Celebrate the Year of the Ox!
I found this marvelous article on Life&Leisure by Joseph Yeh Taiwan News, Staff Writer: The Year of the Ox bodes well for the world
The Lunar New Year heralds the reign of a hard-working animal
"Bid farewell to the global economic downturn brought on in the Year of the Rat, and get ready to embrace the upcoming Year of the Ox. The second animal in the twelve Chinese zodiac signs began its year-long reign on Monday, the first day of the Lunar New Year.
The Chinese zodiac consists of a twelve-year cycle, with each year represented by a different animal. According to the Lunar calendar, the twelve animals in order are: Rat, Ox, Tiger, Rabbit, Dragon, Snake, Horse, Goat, Monkey, Rooster, Dog, and Pig.
In terms of the Lunar Calender, 2008 was represented by the Rat, while this year, 2009, will be the year of the Ox.
Though not entirely identical with the Greek zodiac, the Chinese zodiac shares with it the duodecimal system and the idea of using animals as numerical symbols.
Scholars have different views regarding the origin of using animals representing a year in the Chinese calendar. Some hold that the system originated in the prehistoric worship of animal totems in ancient China, while others believe that the twelve-animal cycle was imported along the Silk Road from Buddhists in Khotan, Sogdiana, and India.
But if you ask a Chinese person, he or she will tell you that the most widely-known reason for the origin of the animal cycle and its order is a bedtime story about a legendary "Great Race of the Chinese Zodiacs."
According to the legend, a long, long time ago the Jade Emperor - the supreme god and ruler of the heaven in Chinese mythology - invited all the animals in creation to take part in a race. The prize for the first twelve animals to finish the race was an opportunity to appear on the Chinese Zodiac calendar in the order in which they completed the race.
Surprisingly, at the end of the great race, the first animal to across the finish line was the rat, a seemingly unlikely scenario given it was such a small animal and the race was so strenuous.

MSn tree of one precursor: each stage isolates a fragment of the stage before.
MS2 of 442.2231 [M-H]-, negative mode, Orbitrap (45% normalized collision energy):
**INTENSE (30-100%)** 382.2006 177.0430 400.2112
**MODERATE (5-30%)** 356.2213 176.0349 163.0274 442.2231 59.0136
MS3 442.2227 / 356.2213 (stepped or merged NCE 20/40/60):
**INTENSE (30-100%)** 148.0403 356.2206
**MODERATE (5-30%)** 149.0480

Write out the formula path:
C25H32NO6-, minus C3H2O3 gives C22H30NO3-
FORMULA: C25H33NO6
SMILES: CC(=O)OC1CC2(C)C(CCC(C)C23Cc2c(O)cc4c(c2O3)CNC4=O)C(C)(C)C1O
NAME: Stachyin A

The legend explains that the rat used his brain to win the race and a permanent position in the Chinese calendar. A poor swimmer, the rat talked the honest and simple-minded ox into taking it across the river on the ox's back. As they approached the finish line, the rat jumped off the ox's back and zipped across the line, putting it in first place in the race. The ox, which should have won the race, came in second and as promised in the legends and mythology, was the second animal listed on the Chinese Zodiac."... further reading,
Happy Chinese New Year!
Today Barefoot Books is heralding in the Year of the Ox, the Chinese zodiac animal that symbolizes calm, patience, honesty and hard work. Sounds like the makings of a great year for them!
You and your young ones can learn all about the story behind the Chinese zodiac (not to mention the Chinese calendar, the festivals, and what animal YOU are!) by checking out their book, The Great Race. You'll be able to download their fun zodiac-themed activity on how to make Chinese paper lanterns!
Dawn Casey, the author of The Great Race, says "I strongly believe in the archetypal power of myth and folklore — they deal with the most profound questions of humankind. The stories we read in childhood shape our internal landscapes, and stay with us forever."
Further reading about this author
The Story of the Chinese Zodiac
Written by: Dawn Casey
Illustrated by: Anne Wilson
New in Paperback! Also available in Hardcover.
Which animal will win the race and get the first year of the Chinese calendar named after them?
Race long with Rat, Monkey, Dragon, and their companions while discovering the origin of the Chinese Zodiac. This bright and colorful book includes intriguing notes about the Chinese calendar, the festivals, and the animal that rules each year.
Anne Wilson is the illustrator for The Great Race and she says, "I enjoy creating characters and telling narratives through my images." Further reading
"Prepared in collaged papers with acrylic and printed backgrounds, Wilson's creatively stylized folk art gives this retelling of an ancient legend a distinctive look. Youngsters will likely enjoy the final spread, which lists the years that fall under each respective animal, and the characteristics of people born under that sign. - Publishers Weekly
Click Here, The Great Race
"In this retelling of the ancient legend, Casey maintains the pace well. Back matter includes information about the Chinese calendar in general, as well as the more specific Dragon Boat Festival and Moon Festival. The book is a visual treat, with illustrations in simple collage designs on acrylic and painted backgrounds placed in such a way as to keep the eye engaged and moving. The palette is a pleasing mix of intense and muted tones. An attractive addition for most collections." - School Library Journal
"In The Great Race, Anne Wilson's whimsical collages even include baubles hanging from the trees on the riverbank, capturing the joyous spirit of this story about the Chinese Zodiac."- ForeWord Magazine
"Playful color illustrations by Anne Wilson add an enthusiastic touch to this adventurous narrative, rounded out with fun facts about the Chinese calendar and Chinese astrology."- The Midwest Book Review